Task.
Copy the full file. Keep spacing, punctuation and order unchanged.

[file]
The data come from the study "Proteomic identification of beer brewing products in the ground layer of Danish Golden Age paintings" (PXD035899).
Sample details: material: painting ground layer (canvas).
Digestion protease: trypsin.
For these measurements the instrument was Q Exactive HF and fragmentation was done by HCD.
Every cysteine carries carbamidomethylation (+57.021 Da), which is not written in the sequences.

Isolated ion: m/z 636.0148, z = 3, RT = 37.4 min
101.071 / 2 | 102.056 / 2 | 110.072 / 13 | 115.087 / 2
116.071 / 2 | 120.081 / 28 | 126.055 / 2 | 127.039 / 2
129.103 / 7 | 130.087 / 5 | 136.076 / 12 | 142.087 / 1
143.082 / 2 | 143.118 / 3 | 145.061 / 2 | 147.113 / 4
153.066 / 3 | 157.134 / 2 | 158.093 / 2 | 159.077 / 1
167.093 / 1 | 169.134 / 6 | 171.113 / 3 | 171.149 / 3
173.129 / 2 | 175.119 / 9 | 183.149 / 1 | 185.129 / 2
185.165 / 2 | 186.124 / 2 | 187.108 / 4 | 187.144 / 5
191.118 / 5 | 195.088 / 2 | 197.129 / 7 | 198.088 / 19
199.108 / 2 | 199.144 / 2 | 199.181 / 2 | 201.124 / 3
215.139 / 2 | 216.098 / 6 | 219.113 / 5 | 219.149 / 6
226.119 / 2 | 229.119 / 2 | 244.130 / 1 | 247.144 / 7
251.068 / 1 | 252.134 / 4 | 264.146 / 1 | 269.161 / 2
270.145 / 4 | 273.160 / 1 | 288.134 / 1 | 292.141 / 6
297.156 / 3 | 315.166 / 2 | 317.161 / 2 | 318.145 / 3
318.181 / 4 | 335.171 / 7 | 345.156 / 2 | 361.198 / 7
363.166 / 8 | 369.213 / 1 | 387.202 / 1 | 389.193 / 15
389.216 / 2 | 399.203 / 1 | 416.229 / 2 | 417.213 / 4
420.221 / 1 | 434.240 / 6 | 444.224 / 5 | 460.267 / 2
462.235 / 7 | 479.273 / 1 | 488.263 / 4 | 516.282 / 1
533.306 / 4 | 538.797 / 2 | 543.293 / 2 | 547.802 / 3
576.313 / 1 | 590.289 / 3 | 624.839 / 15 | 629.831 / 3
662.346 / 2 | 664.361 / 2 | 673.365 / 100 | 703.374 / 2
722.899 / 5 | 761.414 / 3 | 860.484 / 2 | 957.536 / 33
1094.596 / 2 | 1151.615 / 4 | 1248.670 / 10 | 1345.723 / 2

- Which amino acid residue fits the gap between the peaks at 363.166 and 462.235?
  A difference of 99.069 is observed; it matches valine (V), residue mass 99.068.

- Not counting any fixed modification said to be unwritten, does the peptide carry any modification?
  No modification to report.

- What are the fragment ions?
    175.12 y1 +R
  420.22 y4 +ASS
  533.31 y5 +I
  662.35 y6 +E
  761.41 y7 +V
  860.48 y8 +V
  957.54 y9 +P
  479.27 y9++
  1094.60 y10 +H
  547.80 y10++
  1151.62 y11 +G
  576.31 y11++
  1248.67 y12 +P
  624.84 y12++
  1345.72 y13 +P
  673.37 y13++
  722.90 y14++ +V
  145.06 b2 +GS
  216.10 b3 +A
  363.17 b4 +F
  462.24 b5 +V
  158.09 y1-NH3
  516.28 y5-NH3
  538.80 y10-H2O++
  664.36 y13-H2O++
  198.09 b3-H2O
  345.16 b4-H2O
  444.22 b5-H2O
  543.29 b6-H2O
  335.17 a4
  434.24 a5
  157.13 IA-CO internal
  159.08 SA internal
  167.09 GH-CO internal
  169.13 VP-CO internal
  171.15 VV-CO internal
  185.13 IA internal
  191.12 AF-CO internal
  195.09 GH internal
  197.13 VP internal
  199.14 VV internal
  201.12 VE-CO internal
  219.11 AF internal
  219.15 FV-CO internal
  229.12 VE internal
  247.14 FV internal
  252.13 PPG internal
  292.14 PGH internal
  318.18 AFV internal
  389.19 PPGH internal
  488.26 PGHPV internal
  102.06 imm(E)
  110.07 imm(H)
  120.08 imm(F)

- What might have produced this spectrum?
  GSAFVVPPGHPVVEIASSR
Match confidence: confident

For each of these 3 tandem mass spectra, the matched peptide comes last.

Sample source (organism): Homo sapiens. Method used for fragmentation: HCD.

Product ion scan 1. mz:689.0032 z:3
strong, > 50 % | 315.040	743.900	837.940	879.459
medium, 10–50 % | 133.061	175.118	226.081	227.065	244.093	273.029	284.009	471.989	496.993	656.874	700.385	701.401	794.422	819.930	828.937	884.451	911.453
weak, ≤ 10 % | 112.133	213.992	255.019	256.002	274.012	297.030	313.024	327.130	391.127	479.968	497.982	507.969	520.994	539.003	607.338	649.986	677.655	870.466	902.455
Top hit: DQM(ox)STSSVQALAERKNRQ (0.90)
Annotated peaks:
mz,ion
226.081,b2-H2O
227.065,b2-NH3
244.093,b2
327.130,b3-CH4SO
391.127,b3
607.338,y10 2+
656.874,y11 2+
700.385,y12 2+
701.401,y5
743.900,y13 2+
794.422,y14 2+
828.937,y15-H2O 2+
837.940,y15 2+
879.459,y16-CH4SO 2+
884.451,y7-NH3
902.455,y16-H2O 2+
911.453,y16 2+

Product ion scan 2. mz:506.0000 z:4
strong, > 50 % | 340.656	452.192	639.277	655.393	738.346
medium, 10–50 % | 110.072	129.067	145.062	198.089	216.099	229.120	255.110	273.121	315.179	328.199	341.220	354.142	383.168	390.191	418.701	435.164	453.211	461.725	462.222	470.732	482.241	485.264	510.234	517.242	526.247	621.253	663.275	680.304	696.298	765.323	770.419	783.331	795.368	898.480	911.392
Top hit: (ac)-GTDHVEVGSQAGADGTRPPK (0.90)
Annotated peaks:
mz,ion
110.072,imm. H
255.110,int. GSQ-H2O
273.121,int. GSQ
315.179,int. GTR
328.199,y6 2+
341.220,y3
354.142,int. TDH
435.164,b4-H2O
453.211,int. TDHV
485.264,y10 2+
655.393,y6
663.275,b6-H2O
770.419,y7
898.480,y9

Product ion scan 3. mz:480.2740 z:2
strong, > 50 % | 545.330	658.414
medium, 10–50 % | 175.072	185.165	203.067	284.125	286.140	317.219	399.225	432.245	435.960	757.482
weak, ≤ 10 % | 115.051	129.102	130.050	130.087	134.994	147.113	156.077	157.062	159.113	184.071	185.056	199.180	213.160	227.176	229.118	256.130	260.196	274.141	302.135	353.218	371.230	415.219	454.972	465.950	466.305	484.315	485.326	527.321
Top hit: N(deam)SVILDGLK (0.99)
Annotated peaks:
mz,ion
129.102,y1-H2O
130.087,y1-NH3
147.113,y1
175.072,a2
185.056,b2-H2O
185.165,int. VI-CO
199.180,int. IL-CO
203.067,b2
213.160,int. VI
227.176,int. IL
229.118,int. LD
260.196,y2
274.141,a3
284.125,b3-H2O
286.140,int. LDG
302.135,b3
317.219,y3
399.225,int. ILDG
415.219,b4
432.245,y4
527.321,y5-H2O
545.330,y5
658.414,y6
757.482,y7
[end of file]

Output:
The data come from the study "Proteomic identification of beer brewing products in the ground layer of Danish Golden Age paintings" (PXD035899).
Sample details: material: painting ground layer (canvas).
Digestion protease: trypsin.
For these measurements the instrument was Q Exactive HF and fragmentation was done by HCD.
Every cysteine carries carbamidomethylation (+57.021 Da), which is not written in the sequences.

Isolated ion: m/z 636.0148, z = 3, RT = 37.4 min
101.071 / 2 | 102.056 / 2 | 110.072 / 13 | 115.087 / 2
116.071 / 2 | 120.081 / 28 | 126.055 / 2 | 127.039 / 2
129.103 / 7 | 130.087 / 5 | 136.076 / 12 | 142.087 / 1
143.082 / 2 | 143.118 / 3 | 145.061 / 2 | 147.113 / 4
153.066 / 3 | 157.134 / 2 | 158.093 / 2 | 159.077 / 1
167.093 / 1 | 169.134 / 6 | 171.113 / 3 | 171.149 / 3
173.129 / 2 | 175.119 / 9 | 183.149 / 1 | 185.129 / 2
185.165 / 2 | 186.124 / 2 | 187.108 / 4 | 187.144 / 5
191.118 / 5 | 195.088 / 2 | 197.129 / 7 | 198.088 / 19
199.108 / 2 | 199.144 / 2 | 199.181 / 2 | 201.124 / 3
215.139 / 2 | 216.098 / 6 | 219.113 / 5 | 219.149 / 6
226.119 / 2 | 229.119 / 2 | 244.130 / 1 | 247.144 / 7
251.068 / 1 | 252.134 / 4 | 264.146 / 1 | 269.161 / 2
270.145 / 4 | 273.160 / 1 | 288.134 / 1 | 292.141 / 6
297.156 / 3 | 315.166 / 2 | 317.161 / 2 | 318.145 / 3
318.181 / 4 | 335.171 / 7 | 345.156 / 2 | 361.198 / 7
363.166 / 8 | 369.213 / 1 | 387.202 / 1 | 389.193 / 15
389.216 / 2 | 399.203 / 1 | 416.229 / 2 | 417.213 / 4
420.221 / 1 | 434.240 / 6 | 444.224 / 5 | 460.267 / 2
462.235 / 7 | 479.273 / 1 | 488.263 / 4 | 516.282 / 1
533.306 / 4 | 538.797 / 2 | 543.293 / 2 | 547.802 / 3
576.313 / 1 | 590.289 / 3 | 624.839 / 15 | 629.831 / 3
662.346 / 2 | 664.361 / 2 | 673.365 / 100 | 703.374 / 2
722.899 / 5 | 761.414 / 3 | 860.484 / 2 | 957.536 / 33
1094.596 / 2 | 1151.615 / 4 | 1248.670 / 10 | 1345.723 / 2

- Which amino acid residue fits the gap between the peaks at 363.166 and 462.235?
  A difference of 99.069 is observed; it matches valine (V), residue mass 99.068.

- Not counting any fixed modification said to be unwritten, does the peptide carry any modification?
  No modification to report.

- What are the fragment ions?
    175.12 y1 +R
  420.22 y4 +ASS
  533.31 y5 +I
  662.35 y6 +E
  761.41 y7 +V
  860.48 y8 +V
  957.54 y9 +P
  479.27 y9++
  1094.60 y10 +H
  547.80 y10++
  1151.62 y11 +G
  576.31 y11++
  1248.67 y12 +P
  624.84 y12++
  1345.72 y13 +P
  673.37 y13++
  722.90 y14++ +V
  145.06 b2 +GS
  216.10 b3 +A
  363.17 b4 +F
  462.24 b5 +V
  158.09 y1-NH3
  516.28 y5-NH3
  538.80 y10-H2O++
  664.36 y13-H2O++
  198.09 b3-H2O
  345.16 b4-H2O
  444.22 b5-H2O
  543.29 b6-H2O
  335.17 a4
  434.24 a5
  157.13 IA-CO internal
  159.08 SA internal
  167.09 GH-CO internal
  169.13 VP-CO internal
  171.15 VV-CO internal
  185.13 IA internal
  191.12 AF-CO internal
  195.09 GH internal
  197.13 VP internal
  199.14 VV internal
  201.12 VE-CO internal
  219.11 AF internal
  219.15 FV-CO internal
  229.12 VE internal
  247.14 FV internal
  252.13 PPG internal
  292.14 PGH internal
  318.18 AFV internal
  389.19 PPGH internal
  488.26 PGHPV internal
  102.06 imm(E)
  110.07 imm(H)
  120.08 imm(F)

- What might have produced this spectrum?
  GSAFVVPPGHPVVEIASSR
Match confidence: confident

For each of these 3 tandem mass spectra, the matched peptide comes last.

Sample source (organism): Homo sapiens. Method used for fragmentation: HCD.

Product ion scan 1. mz:689.0032 z:3
strong, > 50 % | 315.040	743.900	837.940	879.459
medium, 10–50 % | 133.061	175.118	226.081	227.065	244.093	273.029	284.009	471.989	496.993	656.874	700.385	701.401	794.422	819.930	828.937	884.451	911.453
weak, ≤ 10 % | 112.133	213.992	255.019	256.002	274.012	297.030	313.024	327.130	391.127	479.968	497.982	507.969	520.994	539.003	607.338	649.986	677.655	870.466	902.455
Top hit: DQM(ox)STSSVQALAERKNRQ (0.90)
Annotated peaks:
mz,ion
226.081,b2-H2O
227.065,b2-NH3
244.093,b2
327.130,b3-CH4SO
391.127,b3
607.338,y10 2+
656.874,y11 2+
700.385,y12 2+
701.401,y5
743.900,y13 2+
794.422,y14 2+
828.937,y15-H2O 2+
837.940,y15 2+
879.459,y16-CH4SO 2+
884.451,y7-NH3
902.455,y16-H2O 2+
911.453,y16 2+

Product ion scan 2. mz:506.0000 z:4
strong, > 50 % | 340.656	452.192	639.277	655.393	738.346
medium, 10–50 % | 110.072	129.067	145.062	198.089	216.099	229.120	255.110	273.121	315.179	328.199	341.220	354.142	383.168	390.191	418.701	435.164	453.211	461.725	462.222	470.732	482.241	485.264	510.234	517.242	526.247	621.253	663.275	680.304	696.298	765.323	770.419	783.331	795.368	898.480	911.392
Top hit: (ac)-GTDHVEVGSQAGADGTRPPK (0.90)
Annotated peaks:
mz,ion
110.072,imm. H
255.110,int. GSQ-H2O
273.121,int. GSQ
315.179,int. GTR
328.199,y6 2+
341.220,y3
354.142,int. TDH
435.164,b4-H2O
453.211,int. TDHV
485.264,y10 2+
655.393,y6
663.275,b6-H2O
770.419,y7
898.480,y9

Product ion scan 3. mz:480.2740 z:2
strong, > 50 % | 545.330	658.414
medium, 10–50 % | 175.072	185.165	203.067	284.125	286.140	317.219	399.225	432.245	435.960	757.482
weak, ≤ 10 % | 115.051	129.102	130.050	130.087	134.994	147.113	156.077	157.062	159.113	184.071	185.056	199.180	213.160	227.176	229.118	256.130	260.196	274.141	302.135	353.218	371.230	415.219	454.972	465.950	466.305	484.315	485.326	527.321
Top hit: N(deam)SVILDGLK (0.99)
Annotated peaks:
mz,ion
129.102,y1-H2O
130.087,y1-NH3
147.113,y1
175.072,a2
185.056,b2-H2O
185.165,int. VI-CO
199.180,int. IL-CO
203.067,b2
213.160,int. VI
227.176,int. IL
229.118,int. LD
260.196,y2
274.141,a3
284.125,b3-H2O
286.140,int. LDG
302.135,b3
317.219,y3
399.225,int. ILDG
415.219,b4
432.245,y4
527.321,y5-H2O
545.330,y5
658.414,y6
757.482,y7